Censors tend to do what only psychotics do: they confuse reality with illusion. People worry about the effects on children of two thousand acts of murder on TV every half hour. You have to point out that they have seen a representation of murder. They have not seen murder. It’s the real stumbling-block. 

Charles Manson found a message in a Beatles song that told him what he must do and why he must kill. Suppressing everything one might think of as potentially dangerous, explosive or provocative would not prevent a true psychotic from finding something that will trigger his own particular psychosis. For those of us who are normal, and who understand the difference between reality and fantasy, play, illusion-as most children most readily do- there is enough distance and balance. It’s innate. 

Censors don’t understand how human beings work, and they don’t understand the creative process. They don’t even understand the social function of art and expression through art. You might say they don’t have to and you could be right. If you believe that censorships a noble office, then you don’t have to understand anything. You just have to understand censorship. 

It becomes complex when it gets mixed up with the women’s movement. You find great splits there between those who think censorship is necessary and those who still believe in total free expression. An image of a man whipping a woman, for instance. It must come out of a film, whether the movie is set up in such a way that the audience understands this is just play between two lovers been together for forty years and have twenty kids. That wouldn’t matter. The image has to go. So censors become image police: they don’t care what the context of the image is; it’s only the image itself.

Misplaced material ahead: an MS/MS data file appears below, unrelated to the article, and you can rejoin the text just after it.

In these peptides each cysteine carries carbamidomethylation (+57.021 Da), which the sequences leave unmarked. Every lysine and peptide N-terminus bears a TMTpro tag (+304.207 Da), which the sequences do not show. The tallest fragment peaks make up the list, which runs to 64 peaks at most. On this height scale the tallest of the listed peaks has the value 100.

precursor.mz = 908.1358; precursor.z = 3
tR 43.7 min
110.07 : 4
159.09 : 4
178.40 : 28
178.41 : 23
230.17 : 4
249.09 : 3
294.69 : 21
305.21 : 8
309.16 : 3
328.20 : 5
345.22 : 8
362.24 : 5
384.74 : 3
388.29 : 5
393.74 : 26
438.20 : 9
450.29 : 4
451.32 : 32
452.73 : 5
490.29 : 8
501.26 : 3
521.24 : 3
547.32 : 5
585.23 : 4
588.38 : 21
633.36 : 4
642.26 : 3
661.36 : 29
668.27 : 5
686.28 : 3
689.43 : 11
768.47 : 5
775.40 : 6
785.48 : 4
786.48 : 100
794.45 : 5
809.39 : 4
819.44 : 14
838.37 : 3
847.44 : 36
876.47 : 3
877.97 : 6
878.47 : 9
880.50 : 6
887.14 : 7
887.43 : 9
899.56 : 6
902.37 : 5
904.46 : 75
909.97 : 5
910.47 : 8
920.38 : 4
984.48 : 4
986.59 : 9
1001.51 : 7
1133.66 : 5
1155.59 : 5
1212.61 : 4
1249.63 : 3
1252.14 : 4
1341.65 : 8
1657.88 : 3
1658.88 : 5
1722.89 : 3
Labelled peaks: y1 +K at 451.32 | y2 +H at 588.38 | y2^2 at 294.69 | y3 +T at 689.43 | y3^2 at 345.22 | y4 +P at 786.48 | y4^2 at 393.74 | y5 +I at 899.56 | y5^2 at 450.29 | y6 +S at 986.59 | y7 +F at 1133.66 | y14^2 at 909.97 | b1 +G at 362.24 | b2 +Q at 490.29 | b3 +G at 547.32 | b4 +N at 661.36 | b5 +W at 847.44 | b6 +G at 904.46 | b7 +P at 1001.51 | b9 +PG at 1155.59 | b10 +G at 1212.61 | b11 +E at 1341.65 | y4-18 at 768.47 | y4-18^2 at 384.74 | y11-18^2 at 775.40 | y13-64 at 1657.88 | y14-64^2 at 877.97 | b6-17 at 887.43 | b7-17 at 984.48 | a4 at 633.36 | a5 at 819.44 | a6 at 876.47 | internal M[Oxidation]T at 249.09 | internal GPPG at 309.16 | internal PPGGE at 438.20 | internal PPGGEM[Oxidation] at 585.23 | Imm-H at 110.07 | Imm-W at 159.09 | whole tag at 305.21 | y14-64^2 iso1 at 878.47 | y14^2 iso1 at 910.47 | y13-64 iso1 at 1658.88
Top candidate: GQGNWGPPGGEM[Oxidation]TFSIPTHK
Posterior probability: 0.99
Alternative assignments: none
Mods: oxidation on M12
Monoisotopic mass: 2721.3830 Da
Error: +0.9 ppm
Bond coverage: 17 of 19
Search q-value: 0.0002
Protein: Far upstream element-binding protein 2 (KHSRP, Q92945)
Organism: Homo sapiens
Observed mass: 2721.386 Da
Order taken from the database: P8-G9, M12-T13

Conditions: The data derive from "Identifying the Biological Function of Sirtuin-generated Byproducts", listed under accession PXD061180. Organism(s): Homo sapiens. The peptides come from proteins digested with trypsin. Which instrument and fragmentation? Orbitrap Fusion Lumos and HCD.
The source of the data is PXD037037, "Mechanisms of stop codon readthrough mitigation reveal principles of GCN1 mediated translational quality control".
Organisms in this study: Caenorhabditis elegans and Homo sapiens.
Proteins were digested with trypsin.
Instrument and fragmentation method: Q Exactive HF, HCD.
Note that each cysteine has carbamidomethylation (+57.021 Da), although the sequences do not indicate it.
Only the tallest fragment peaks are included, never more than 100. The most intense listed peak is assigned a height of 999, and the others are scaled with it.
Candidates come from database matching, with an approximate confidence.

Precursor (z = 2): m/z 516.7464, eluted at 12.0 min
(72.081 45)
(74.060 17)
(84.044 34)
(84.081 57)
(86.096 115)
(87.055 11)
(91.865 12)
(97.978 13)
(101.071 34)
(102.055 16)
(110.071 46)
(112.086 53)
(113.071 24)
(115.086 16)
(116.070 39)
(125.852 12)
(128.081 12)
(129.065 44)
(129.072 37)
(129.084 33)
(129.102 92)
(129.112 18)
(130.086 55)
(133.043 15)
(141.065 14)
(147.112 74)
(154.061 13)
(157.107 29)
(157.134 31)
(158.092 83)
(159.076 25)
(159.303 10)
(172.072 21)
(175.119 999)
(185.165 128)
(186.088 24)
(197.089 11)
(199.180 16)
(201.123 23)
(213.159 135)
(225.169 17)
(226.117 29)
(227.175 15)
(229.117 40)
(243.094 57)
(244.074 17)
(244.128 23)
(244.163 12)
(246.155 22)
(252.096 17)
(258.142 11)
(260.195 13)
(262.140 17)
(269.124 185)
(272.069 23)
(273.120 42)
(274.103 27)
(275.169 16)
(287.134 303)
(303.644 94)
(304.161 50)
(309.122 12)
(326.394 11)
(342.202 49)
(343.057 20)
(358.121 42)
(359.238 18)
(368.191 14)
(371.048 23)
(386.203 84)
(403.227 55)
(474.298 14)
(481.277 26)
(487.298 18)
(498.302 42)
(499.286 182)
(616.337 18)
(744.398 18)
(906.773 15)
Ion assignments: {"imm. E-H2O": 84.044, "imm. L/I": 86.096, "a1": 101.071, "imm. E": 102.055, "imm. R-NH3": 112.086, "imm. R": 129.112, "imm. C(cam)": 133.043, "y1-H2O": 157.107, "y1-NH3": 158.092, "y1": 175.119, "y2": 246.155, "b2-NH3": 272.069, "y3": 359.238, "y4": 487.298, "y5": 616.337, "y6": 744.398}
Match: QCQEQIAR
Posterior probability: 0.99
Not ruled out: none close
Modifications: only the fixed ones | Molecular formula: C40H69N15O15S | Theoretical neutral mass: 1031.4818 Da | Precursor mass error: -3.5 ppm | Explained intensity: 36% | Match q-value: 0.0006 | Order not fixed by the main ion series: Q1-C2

The belief is that an image can kill. Literally. It’s like Scanners: if thoughts can kill, images can kill. So the very suggestion of sadomasochism, for instance, will somehow trigger off masses of psychotics out there to do things they would never have done had they not been exposed to that image. That’s why film classification, as opposed to censorship, is legitimate; when it’s a suggestion rather than a law. But then, no one is particularly more qualified to be a classifier than anyone else, which is the problem with censorship. How can someone who is my age, my contemporary, see a film and say that I cannot see the film? I don’t understand that. 

What I love about guys like Max Renn (Videodrome ) and Seth Brundle (The Fly) is that they cannot turn the mind off; and the mind undercuts, interprets, puts into context. To allow themselves to go totally into the emotional reality of what’s happening to them is to be destroyed completely. They’re still trying to salvage something out of the situation: ‘Maybe this isn’t a disease at all. Maybe it’s a transformation.’ So I have my reasons for having my characters articulate a lot. It seems real to me. Characters who will not allow themselves to get bathetic. Seth Brundle has built his whole career, life and understanding of the world on cerebration and the thought process. He cannot totally let go of it. He has to get drunk to get jealous, to talk to the ape.